Intestinal parasites (i.e., worms) are an undeniably gross—but sometimes completely unavoidable—part of pet ownership. Although these unsightly creatures come in various shapes and sizes, each species is capable of disrupting your pet’s health and development. In addition, if your pet contracts intestinal parasites, they can infect other vulnerable pets.
Understanding the most common signs of parasites can help you recognize when your pet has a possible infection, and you should seek veterinary guidance and care. Fortunately, through veterinarian-prescribed treatment, strict hygiene protocols, and pet waste removal, intestinal parasites are generally easy to eliminate. Once your pet is dewormed, they should receive ongoing parasite prevention—including a monthly broad-spectrum dewormer—and a biannual fecal test to reduce their future infection risk. Learn to recognize these eight signs that may indicate your pet has intestinal worms.
Your pet has visible worms in their stool
Few things can make a pet owner contact their veterinarian faster than seeing worms in their pet’s stool. Two worm species may be passed in infected pet feces, including roundworms (Toxocara spp.) and tapeworms (Dipylidium caninum).
Roundworms resemble spaghetti, while segmented tapeworms—technically, the egg packets, not actual worms—resemble rice grains. Roundworms and tapeworm segments are commonly found in the feces. However, tapeworm segments may also be found in the hair around your pet’s anus or under their tail.
Your pet has diarrhea
Whipworms (Trichurus vulpis) dwell in the junction between the small and large intestine, and the colon. These parasites irritate the colon lining and cause watery—sometimes bloody or mucoid (i.e., containing mucus)—diarrhea. Giardia and coccidia—two single-celled (i.e., non-worm) intestinal parasites—are also common culprits of parasite-induced diarrhea.
Irritation, inflammation, and damage to a pet’s intestinal walls prevents nutrient absorption. Infected puppies and kittens experience weight loss and malnutrition.
Your pet is vomiting
A pet with a heavy worm burden (i.e., population) can experience gastrointestinal irritation and upset, causing them to vomit. Adult worms can also block the intestine, causing a stomach content backflow. Vomiting is often accompanied by diarrhea, and worms may be present in both. During veterinary-prescribed deworming treatment, mild vomiting can be normal as the body eliminates the dead and dying worms.
Your pet is losing weight despite a healthy appetite
As previously discussed, some intestinal parasites (e.g., whipworms, hookworms, Giardia, coccidia) damage a pet’s intestinal lining. This fragile tissue—one cell-layer thick—is responsible for absorbing key nutrients from the pulverized food passing through the intestinal lumen, and sending those nutrients into circulation where they can be used throughout the body. When a pet’s intestines are damaged, the consumed food’s nutrients are not absorbed, causing a pet with a heavy worm burden to eat ravenously but still lose weight.
Your pet has a dull or dry coat
Your pet’s skin and coat condition reflect their internal health. When intestinal parasites block nutrient absorption, a pet’s haircoat often becomes dry, brittle, or visibly dull. Attempts to remedy the coat through dietary supplementation or grooming are unsuccessful.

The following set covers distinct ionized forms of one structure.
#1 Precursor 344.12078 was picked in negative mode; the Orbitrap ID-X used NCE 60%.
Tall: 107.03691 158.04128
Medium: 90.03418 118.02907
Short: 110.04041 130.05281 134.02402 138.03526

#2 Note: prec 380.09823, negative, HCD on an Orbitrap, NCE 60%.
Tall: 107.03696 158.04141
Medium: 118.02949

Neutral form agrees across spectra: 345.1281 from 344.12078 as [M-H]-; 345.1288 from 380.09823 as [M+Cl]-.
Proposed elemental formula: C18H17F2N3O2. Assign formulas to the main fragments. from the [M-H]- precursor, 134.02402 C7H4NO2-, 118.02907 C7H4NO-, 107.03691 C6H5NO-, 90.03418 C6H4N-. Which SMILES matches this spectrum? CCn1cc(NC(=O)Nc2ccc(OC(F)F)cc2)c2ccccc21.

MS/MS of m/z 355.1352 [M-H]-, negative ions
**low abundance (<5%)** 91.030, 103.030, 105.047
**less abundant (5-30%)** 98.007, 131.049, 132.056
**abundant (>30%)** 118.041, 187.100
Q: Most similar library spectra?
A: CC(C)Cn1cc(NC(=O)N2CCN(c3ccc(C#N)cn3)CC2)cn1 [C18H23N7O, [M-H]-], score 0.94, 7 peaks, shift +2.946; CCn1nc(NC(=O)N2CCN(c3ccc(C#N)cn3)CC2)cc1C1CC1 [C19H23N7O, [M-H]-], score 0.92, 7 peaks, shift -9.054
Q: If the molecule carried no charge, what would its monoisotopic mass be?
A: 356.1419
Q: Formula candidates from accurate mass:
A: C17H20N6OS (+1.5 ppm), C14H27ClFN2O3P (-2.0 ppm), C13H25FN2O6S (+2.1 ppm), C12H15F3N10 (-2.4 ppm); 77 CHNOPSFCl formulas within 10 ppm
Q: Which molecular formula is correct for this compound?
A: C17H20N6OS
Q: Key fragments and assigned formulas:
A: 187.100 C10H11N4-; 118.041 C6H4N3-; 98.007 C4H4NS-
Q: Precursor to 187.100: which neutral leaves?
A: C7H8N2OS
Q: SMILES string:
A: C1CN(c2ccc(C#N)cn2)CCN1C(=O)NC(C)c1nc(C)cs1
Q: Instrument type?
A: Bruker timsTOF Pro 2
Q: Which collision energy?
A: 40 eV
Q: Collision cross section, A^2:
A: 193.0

Your pet is scooting or licking their hind end
Rice-like tapeworm segments (i.e., egg packets) pass in a pet’s stool and cause uncomfortable itching and inflammation around the anus. A pet may scoot, drag, or lick their hind end to relieve the irritation. While other causes (e.g., anal sac impaction) are also common, a quick check below your pet’s tail may reveal visible tapeworm segments.
Your pet appears bloated or potbellied
Abdominal swelling or distention is a common roundworm sign in severely affected puppies and kittens. In high-volume infections, roundworms can become so numerous and large that they alter a pet’s visible shape, creating a potbellied or bloated appearance. This distention can be painful and may lead to appetite loss, vomiting, and blockages.
Your pet is lethargic
Infected pets may appear weak or fatigued, or have low energy. Puppies and kittens may not play or interact normally, preferring to sleep. Intestinal parasite-induced lethargy can be caused by ongoing nutrient malabsorption, dehydration from vomiting or diarrhea, or anemia (i.e., low red blood cell count) from hookworm infection.
As their name suggests, hookworms (Ancylostoma spp.) are toothy parasites with hook-like mouthparts that bite and feed on the intestinal lining. Hookworms are blood-sucking parasites that can cause severe life-threatening anemia in puppies and kittens. Because red blood cells transport oxygen throughout the body, anemic pets are visibly weak and lethargic.
While you are likely alarmed to see a few worms in your pet’s stool, this situation is not a veterinary emergency. If your pet is otherwise behaving normally, you can schedule an appointment with your regular veterinarian. However, illness does not keep normal business hours, and our UrgentVet team is here—for pets who are vomiting, lethargic, uncomfortable, or experiencing late-night diarrhea.
Our UrgentVet team can help with all your pet’s non-life-threatening after-hour needs, no matter how big or small. Find an UrgentVet location near you to reserve your spot, or check in online—because your pet can’t wait to feel better.